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So how does this happen? How do we get out of ourselves, that old Adamic nature, and into the very nature of the Son of God? God's surgical tool for this is the cross. Suffering and the glory of God go hand in hand. Peter wrote, "Since therefore Christ has suffered for us in the flesh, arm yourselves likewise with the same mind: for he that has suffered in the flesh has ceased from sin; That he no longer should live the rest of his time in the flesh to the lusts of men, but to the will of God." (1 Peter 4:1-2 KJ2000)

Paul wrote, "For I reckon that the sufferings of this present time are not worthy to be compared with the glory which shall be revealed in [into] us." (Romans 8:18 KJ2000) Regarding the mystery of the cross and suffering Madame Guyon wrote in a letter to another believer:

I cannot but wonder at the virtue that lies in suffering; we are worth nothing without the cross. I tremble and am in an agony while it lasts, and all my conviction of its salutary effects vanish under the torture, but when it is over, I look back at it with admiration, and am ashamed that I bore it so ill. This experience of my folly is a deep lesson of wisdom to me. Whatever may be the state of your sick friend, and whatever the issue of her disease, she is blessed in being so quiet under the hand of God. If she die, she dies to the Lord; if she live, she lives to Him. Either the cross or death, says St. Theresa. Nothing is beyond the necessity of the cross but the established kingdom of God; when we bear it in love, it is his kingdom begun, with which we must remain satisfied while it is his pleasure. You have need of the cross as well as I. The faithful Giver of every good gift distributes them to each of us with his own hand, blessed be his name! Ah! how good it is to be chastened for our profit!

We should point out here that asceticism is neither the self-denial nor the suffering that Jesus set forth as a condition for following Him. (Matthew 16:24) True self-denial denies both self-righteousness and self-torment. We have all seen pictures of faithful Shiite Muslims marching down the street in unison while they flog their own backs with chains in a public display as penance for their sins, but this act of asceticism has no power to remove sin. It has no more power to prevent its return than pulling up on your own boot straps. A public display of our piety only serves to feed the flesh and make it stronger with religious pride.

Self-righteousness must be crucified before we can be found in Christ. As long as we labor to be righteous by our own energies, we cannot know the righteousness that is of God. Paul wrote,

But what things were gain to me, those I counted loss for Christ. Yea doubtless, and I count all things but loss for the excellency of the knowledge of Christ Jesus my Lord: for whom I have suffered the loss of all things, and do count them but rubbish, that I may win Christ, And be found in him, not having my own righteousness, which is of the law, but that which is through the faith of Christ, the righteousness which is of God by faith: That I may know him, and the power of his resurrection, and the fellowship of his sufferings, being made conformable unto his death; If by any means I might attain unto the resurrection of the dead. (Philippians 3:7-11 KJ2000)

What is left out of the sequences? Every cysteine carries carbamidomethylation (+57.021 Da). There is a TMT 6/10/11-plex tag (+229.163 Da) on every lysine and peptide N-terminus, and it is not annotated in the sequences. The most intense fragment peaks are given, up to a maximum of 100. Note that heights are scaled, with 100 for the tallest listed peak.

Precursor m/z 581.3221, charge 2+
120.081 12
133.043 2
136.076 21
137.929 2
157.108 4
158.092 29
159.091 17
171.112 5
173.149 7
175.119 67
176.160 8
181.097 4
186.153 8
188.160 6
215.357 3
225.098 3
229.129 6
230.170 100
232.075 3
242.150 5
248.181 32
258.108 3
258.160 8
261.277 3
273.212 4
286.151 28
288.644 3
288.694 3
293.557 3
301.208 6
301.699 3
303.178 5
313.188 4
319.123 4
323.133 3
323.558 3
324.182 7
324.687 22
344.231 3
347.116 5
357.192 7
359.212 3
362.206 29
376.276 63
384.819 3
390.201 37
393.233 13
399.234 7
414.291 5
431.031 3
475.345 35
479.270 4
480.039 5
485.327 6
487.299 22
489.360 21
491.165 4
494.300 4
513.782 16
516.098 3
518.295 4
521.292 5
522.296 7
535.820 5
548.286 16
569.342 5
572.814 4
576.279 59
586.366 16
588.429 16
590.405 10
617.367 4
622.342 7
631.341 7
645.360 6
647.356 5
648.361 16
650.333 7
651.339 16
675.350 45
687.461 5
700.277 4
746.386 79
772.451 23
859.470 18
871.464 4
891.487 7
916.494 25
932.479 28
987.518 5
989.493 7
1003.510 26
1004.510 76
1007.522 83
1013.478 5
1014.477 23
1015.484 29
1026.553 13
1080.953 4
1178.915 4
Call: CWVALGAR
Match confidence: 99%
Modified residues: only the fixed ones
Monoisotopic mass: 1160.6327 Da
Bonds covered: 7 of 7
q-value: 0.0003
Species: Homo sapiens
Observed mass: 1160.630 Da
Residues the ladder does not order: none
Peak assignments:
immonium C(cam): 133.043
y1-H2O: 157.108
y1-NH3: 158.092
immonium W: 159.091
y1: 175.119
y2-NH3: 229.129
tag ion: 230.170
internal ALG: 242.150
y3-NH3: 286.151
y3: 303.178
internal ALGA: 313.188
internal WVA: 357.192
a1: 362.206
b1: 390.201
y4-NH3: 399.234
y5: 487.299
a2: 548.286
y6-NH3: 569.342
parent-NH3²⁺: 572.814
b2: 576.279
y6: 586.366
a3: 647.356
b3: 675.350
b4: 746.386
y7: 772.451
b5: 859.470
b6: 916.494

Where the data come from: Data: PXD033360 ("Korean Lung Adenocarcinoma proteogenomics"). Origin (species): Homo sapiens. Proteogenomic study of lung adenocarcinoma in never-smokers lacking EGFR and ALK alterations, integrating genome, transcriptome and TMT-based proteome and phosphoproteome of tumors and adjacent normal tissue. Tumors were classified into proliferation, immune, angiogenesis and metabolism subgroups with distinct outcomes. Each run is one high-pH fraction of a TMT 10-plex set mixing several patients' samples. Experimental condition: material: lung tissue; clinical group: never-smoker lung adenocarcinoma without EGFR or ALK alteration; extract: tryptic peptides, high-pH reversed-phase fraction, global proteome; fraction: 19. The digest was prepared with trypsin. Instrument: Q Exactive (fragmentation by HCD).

The things mentioned here by Paul that he had come to count as rubbish, were not gross sins of the flesh. He was not referring to smoking, chewing or going with the girls that do. So what were these things? The answer is in the previous three verses, Philippians 3:4-6. Here we see that confidence in the flesh is extremely religious in nature. "Though I might also have confidence in the flesh. If any other man thinks that he has reasons he might trust in the flesh, I more: Circumcised the eighth day, of the stock of Israel, of the tribe of Benjamin, a Hebrew of the Hebrews; concerning the law, a Pharisee; concerning zeal, persecuting the church; concerning the righteousness which is in the law, blameless." Paul's confidence in the flesh and those things that once distinguished him above his fellows as righteous and blameless are the very things he came to despise as worthless. All those things that were gain to him are now viewed as hindrances to be discarded for a greater prize. Religious prowess and exercise only builds up pride and separates us from God, for He resists the proud and gives grace to the humble.

". . . that I may win Christ . . . be found in him . . . That I may know him, and the power of his resurrection, and the fellowship of his sufferings . . . If by any means I might attain unto the resurrection of the dead."

We cannot stand in our own righteousness and be found in Him. These are mutually exclusive. The things that are gain to us must be counted loss for Christ. If we are to win Christ, be found in Him, and know Him, we cannot have our own righteousness, which is of the law. Only through the righteousness that is of God by faith—the righteousness that is through the faith/faithfulness of Christ—can we stand. Only then can we know the power of his resurrection, and the fellowship of his sufferings, the sufferings that come upon us as we fellowship in Him. Jesus told His disciples, "If the world hates you, you know that it hated me before it hated you. If you were of the world, the world would love its own: but because you are not of the world, but I have chosen you out of the world, therefore the world hates you." (John 15:18-19 KJ2000)

How are we delivered from self-righteousness to a living faith in the faith and faithfulness of Christ? How do we move from a law-based righteousness to a Christ-based righteousness? We find the answer in Romans chapter seven. Paul begins:

For the woman who has a husband is bound by the law to her husband so long as he lives; but if the husband dies, she is loosed from the law of her husband. So then if, while her husband lives, she is married to another man, she shall be called an adulteress: but if her husband dies, she is free from that law; so that she is no adulteress, though she is married to another man. Therefore, my brethren, you also have become dead to the law by the body of Christ; that you should be married to another, even to him who is raised from the dead, that we should bring forth fruit unto God. For when we were in the flesh, the passions of sins, which were by the law, did work in our members to bring forth fruit unto death. But now we are delivered from the law, being dead to that in which we were held; that we should serve in newness of spirit, and not in the oldness of the letter. (Romans 7:2-6 KJ2000)